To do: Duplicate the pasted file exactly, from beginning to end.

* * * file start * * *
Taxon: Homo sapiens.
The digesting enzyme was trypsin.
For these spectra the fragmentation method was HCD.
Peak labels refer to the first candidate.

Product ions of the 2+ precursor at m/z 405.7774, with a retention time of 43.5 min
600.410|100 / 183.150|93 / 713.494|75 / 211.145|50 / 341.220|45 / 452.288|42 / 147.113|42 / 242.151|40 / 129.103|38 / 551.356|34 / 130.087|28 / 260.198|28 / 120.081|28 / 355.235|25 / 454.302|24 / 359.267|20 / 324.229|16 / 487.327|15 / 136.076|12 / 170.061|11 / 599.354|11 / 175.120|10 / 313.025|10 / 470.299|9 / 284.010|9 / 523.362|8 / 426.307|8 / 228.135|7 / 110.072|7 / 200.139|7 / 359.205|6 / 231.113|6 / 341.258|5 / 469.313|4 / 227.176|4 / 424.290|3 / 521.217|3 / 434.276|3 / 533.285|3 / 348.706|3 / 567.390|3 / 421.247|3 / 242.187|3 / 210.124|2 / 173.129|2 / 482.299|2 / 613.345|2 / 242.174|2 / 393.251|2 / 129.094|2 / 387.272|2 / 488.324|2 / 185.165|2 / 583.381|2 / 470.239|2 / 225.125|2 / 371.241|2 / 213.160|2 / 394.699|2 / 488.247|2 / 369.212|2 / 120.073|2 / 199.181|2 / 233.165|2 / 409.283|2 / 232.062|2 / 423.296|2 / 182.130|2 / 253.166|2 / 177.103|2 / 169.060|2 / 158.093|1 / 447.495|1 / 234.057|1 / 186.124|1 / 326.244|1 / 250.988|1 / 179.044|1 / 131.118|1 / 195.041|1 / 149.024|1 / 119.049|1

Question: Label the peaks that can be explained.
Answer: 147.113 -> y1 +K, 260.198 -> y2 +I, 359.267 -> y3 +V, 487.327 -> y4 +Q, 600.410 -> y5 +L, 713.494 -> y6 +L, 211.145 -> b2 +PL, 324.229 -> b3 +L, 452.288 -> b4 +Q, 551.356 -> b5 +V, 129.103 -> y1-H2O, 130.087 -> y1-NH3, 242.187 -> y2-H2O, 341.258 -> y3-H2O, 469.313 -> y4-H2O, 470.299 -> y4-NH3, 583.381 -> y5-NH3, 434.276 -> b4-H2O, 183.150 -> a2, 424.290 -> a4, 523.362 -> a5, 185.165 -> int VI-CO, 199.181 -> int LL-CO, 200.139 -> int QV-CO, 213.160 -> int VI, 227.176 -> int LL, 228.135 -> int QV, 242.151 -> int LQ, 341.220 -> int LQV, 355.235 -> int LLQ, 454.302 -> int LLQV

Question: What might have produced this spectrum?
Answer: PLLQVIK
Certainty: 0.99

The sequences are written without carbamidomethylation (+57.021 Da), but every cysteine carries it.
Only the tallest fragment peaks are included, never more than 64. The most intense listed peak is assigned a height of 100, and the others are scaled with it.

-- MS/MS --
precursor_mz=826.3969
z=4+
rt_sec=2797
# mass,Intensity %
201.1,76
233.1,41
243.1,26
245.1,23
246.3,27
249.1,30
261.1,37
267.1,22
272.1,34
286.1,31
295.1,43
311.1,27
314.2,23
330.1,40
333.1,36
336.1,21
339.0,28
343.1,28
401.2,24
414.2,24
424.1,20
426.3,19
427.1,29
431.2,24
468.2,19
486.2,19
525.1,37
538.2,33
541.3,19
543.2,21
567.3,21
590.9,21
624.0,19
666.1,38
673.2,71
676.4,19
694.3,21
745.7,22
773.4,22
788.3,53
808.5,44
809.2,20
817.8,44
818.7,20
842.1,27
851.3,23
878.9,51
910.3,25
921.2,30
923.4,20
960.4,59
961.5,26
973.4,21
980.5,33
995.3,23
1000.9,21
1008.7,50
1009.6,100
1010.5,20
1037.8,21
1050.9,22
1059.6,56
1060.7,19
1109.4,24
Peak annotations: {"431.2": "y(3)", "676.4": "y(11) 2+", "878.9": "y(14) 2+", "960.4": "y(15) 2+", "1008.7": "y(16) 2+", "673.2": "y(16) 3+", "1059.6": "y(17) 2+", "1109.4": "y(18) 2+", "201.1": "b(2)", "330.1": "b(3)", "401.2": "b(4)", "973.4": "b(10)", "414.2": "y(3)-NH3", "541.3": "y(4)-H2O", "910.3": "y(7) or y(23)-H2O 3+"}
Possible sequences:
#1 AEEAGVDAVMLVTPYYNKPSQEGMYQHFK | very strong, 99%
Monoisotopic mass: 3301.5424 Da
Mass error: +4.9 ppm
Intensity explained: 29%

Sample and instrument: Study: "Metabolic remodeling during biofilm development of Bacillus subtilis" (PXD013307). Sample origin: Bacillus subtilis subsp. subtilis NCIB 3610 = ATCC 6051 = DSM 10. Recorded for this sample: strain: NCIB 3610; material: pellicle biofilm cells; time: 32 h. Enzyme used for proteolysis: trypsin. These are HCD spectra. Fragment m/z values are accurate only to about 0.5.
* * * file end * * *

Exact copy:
Taxon: Homo sapiens.
The digesting enzyme was trypsin.
For these spectra the fragmentation method was HCD.
Peak labels refer to the first candidate.

Product ions of the 2+ precursor at m/z 405.7774, with a retention time of 43.5 min
600.410|100 / 183.150|93 / 713.494|75 / 211.145|50 / 341.220|45 / 452.288|42 / 147.113|42 / 242.151|40 / 129.103|38 / 551.356|34 / 130.087|28 / 260.198|28 / 120.081|28 / 355.235|25 / 454.302|24 / 359.267|20 / 324.229|16 / 487.327|15 / 136.076|12 / 170.061|11 / 599.354|11 / 175.120|10 / 313.025|10 / 470.299|9 / 284.010|9 / 523.362|8 / 426.307|8 / 228.135|7 / 110.072|7 / 200.139|7 / 359.205|6 / 231.113|6 / 341.258|5 / 469.313|4 / 227.176|4 / 424.290|3 / 521.217|3 / 434.276|3 / 533.285|3 / 348.706|3 / 567.390|3 / 421.247|3 / 242.187|3 / 210.124|2 / 173.129|2 / 482.299|2 / 613.345|2 / 242.174|2 / 393.251|2 / 129.094|2 / 387.272|2 / 488.324|2 / 185.165|2 / 583.381|2 / 470.239|2 / 225.125|2 / 371.241|2 / 213.160|2 / 394.699|2 / 488.247|2 / 369.212|2 / 120.073|2 / 199.181|2 / 233.165|2 / 409.283|2 / 232.062|2 / 423.296|2 / 182.130|2 / 253.166|2 / 177.103|2 / 169.060|2 / 158.093|1 / 447.495|1 / 234.057|1 / 186.124|1 / 326.244|1 / 250.988|1 / 179.044|1 / 131.118|1 / 195.041|1 / 149.024|1 / 119.049|1

Question: Label the peaks that can be explained.
Answer: 147.113 -> y1 +K, 260.198 -> y2 +I, 359.267 -> y3 +V, 487.327 -> y4 +Q, 600.410 -> y5 +L, 713.494 -> y6 +L, 211.145 -> b2 +PL, 324.229 -> b3 +L, 452.288 -> b4 +Q, 551.356 -> b5 +V, 129.103 -> y1-H2O, 130.087 -> y1-NH3, 242.187 -> y2-H2O, 341.258 -> y3-H2O, 469.313 -> y4-H2O, 470.299 -> y4-NH3, 583.381 -> y5-NH3, 434.276 -> b4-H2O, 183.150 -> a2, 424.290 -> a4, 523.362 -> a5, 185.165 -> int VI-CO, 199.181 -> int LL-CO, 200.139 -> int QV-CO, 213.160 -> int VI, 227.176 -> int LL, 228.135 -> int QV, 242.151 -> int LQ, 341.220 -> int LQV, 355.235 -> int LLQ, 454.302 -> int LLQV

Question: What might have produced this spectrum?
Answer: PLLQVIK
Certainty: 0.99

The sequences are written without carbamidomethylation (+57.021 Da), but every cysteine carries it.
Only the tallest fragment peaks are included, never more than 64. The most intense listed peak is assigned a height of 100, and the others are scaled with it.

-- MS/MS --
precursor_mz=826.3969
z=4+
rt_sec=2797
# mass,Intensity %
201.1,76
233.1,41
243.1,26
245.1,23
246.3,27
249.1,30
261.1,37
267.1,22
272.1,34
286.1,31
295.1,43
311.1,27
314.2,23
330.1,40
333.1,36
336.1,21
339.0,28
343.1,28
401.2,24
414.2,24
424.1,20
426.3,19
427.1,29
431.2,24
468.2,19
486.2,19
525.1,37
538.2,33
541.3,19
543.2,21
567.3,21
590.9,21
624.0,19
666.1,38
673.2,71
676.4,19
694.3,21
745.7,22
773.4,22
788.3,53
808.5,44
809.2,20
817.8,44
818.7,20
842.1,27
851.3,23
878.9,51
910.3,25
921.2,30
923.4,20
960.4,59
961.5,26
973.4,21
980.5,33
995.3,23
1000.9,21
1008.7,50
1009.6,100
1010.5,20
1037.8,21
1050.9,22
1059.6,56
1060.7,19
1109.4,24
Peak annotations: {"431.2": "y(3)", "676.4": "y(11) 2+", "878.9": "y(14) 2+", "960.4": "y(15) 2+", "1008.7": "y(16) 2+", "673.2": "y(16) 3+", "1059.6": "y(17) 2+", "1109.4": "y(18) 2+", "201.1": "b(2)", "330.1": "b(3)", "401.2": "b(4)", "973.4": "b(10)", "414.2": "y(3)-NH3", "541.3": "y(4)-H2O", "910.3": "y(7) or y(23)-H2O 3+"}
Possible sequences:
#1 AEEAGVDAVMLVTPYYNKPSQEGMYQHFK | very strong, 99%
Monoisotopic mass: 3301.5424 Da
Mass error: +4.9 ppm
Intensity explained: 29%

Sample and instrument: Study: "Metabolic remodeling during biofilm development of Bacillus subtilis" (PXD013307). Sample origin: Bacillus subtilis subsp. subtilis NCIB 3610 = ATCC 6051 = DSM 10. Recorded for this sample: strain: NCIB 3610; material: pellicle biofilm cells; time: 32 h. Enzyme used for proteolysis: trypsin. These are HCD spectra. Fragment m/z values are accurate only to about 0.5.